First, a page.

Americans go to the polls Tuesday to choose their leader after a deadlocked and bitter election campaign that has seen US President Barack Obama and his Republican challenger Mitt Romney focus on a handful of swing states.
The first results of the US Presidential Election reflected the deadlock of the 2012 US presidential campaign — of the ten votes cast at just past midnight in the tiny New Hampshire village of Dixville Notch, five were for President Barack Obama and five for challenger Mitt Romney.
Throughout the day, some 120 million Americans are expected to turn out to cast their ballot and decide their country’s policy direction for the next four years.
Polls show that this year’s vote is a virtual dead-heat that will be decided in a handful of states that have been the focus of the two candidates’ frenetic last few days of campaigning.
Despite the two rivals being neck-and-neck in national opinion polls, surveys give Obama a slight advantage in several vital swing states — most notably Ohio — that could give him the 270 electoral votes he needs for a second term in office.
The first polls will begin to close in Kentucky at 6 pm EST (midnight Paris time) on Tuesday, and the last will close six hours later on the West Coast.
As well as choosing their president, voters will also be deciding on the balance of power in theSenate, where 33 of the 100 seats are up for grabs. Polls indicate that Obama’s Democrats are likely to hold on to their slender majority.
The House of Representatives, where all 435 seats are at stake on Tuesday, is expected to remain in Republican control.
Obama and Romney sprint to finish
On the last official day of campaigning, Obama and Romney raced through the seven “swing” states where the outcome of the election will be decided.
Obama focused on Wisconsin (10 electoral votes), Ohio (18) and Iowa (6) in the Midwest. Barring any surprises elsewhere, winning these three states will give him the 270 electoral votes he needs for a second term.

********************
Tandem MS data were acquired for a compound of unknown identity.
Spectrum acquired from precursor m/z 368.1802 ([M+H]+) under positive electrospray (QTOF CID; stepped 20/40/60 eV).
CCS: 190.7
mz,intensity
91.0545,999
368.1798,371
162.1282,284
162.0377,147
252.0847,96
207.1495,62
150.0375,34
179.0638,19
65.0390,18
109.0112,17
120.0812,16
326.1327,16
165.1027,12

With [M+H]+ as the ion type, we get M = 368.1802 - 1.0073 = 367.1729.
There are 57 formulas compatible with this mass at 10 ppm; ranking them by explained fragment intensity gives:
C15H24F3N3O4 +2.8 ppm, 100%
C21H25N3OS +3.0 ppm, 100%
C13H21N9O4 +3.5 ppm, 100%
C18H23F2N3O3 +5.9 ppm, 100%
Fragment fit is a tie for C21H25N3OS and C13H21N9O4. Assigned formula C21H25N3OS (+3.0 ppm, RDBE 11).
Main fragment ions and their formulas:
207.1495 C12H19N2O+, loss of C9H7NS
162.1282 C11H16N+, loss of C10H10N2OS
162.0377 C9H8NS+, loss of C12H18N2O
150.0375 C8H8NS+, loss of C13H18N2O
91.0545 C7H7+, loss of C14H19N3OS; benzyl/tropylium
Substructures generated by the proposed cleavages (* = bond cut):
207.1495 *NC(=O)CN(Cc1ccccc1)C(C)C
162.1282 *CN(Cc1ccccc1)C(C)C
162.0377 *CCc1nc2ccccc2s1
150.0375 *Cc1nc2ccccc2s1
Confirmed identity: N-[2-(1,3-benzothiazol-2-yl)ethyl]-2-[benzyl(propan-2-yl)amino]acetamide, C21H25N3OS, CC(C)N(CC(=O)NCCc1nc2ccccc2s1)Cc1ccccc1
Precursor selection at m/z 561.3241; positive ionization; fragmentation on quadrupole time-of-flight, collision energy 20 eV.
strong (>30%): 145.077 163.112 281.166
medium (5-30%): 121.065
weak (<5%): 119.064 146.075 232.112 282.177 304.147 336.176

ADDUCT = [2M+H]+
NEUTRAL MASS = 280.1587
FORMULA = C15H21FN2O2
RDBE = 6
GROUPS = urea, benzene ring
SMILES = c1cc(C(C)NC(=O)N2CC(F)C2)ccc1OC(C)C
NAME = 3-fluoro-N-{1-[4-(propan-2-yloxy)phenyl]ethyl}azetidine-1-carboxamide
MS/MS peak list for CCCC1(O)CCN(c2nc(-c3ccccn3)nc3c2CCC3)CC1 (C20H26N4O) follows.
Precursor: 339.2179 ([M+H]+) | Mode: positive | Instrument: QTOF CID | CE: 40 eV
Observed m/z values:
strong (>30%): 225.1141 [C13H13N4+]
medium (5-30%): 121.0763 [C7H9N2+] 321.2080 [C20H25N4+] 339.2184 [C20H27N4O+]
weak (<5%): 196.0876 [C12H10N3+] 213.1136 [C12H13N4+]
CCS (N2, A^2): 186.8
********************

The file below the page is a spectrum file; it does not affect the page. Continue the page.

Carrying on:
Ohio, with its 18 Electoral College votes, is crucial to both candidates, and polls give Obama a slim lead of 3%.
Support for Obama there has been bolstered by his federal bailout of the auto industry, which accounts for one of every eight jobs statewide.
Speaking to a crowd in state capital Columbus, Obama ridiculed Romney’s claim to be the candidate of “change”, saying the muliti-millionaire former Massachusetts governor would merely rubber stamp the conservative Tea Party agenda.
“We know what change looks like, and what he’s selling ain’t it,” he told supporters.
Romney warns of partisan gridlock
Romney, meanwhile, said another Obama term would mean continued gridlock in Washington with neither party willing or able to work with the other, while warning that a continuation of the incumbent’s economic policies would lead to another recession.
“His plan for the next four years is to take all the ideas from the first term — the stimulus, the borrowing, Obamacare, all the rest — and do them over again,” Romney said in Lynchburg, Virginia.
“Our choice tomorrow is going to lead to very different outcomes.”
If elected, Romney will become the first Mormon US president.
Romney planned to vote at home in Massachusetts on Tuesday morning before a final trip to Ohio and Pennsylvania, a Democratic-leaning state he has been wooing in recent weeks.
Obama, who voted in October, will spend the day at his home in Chicago.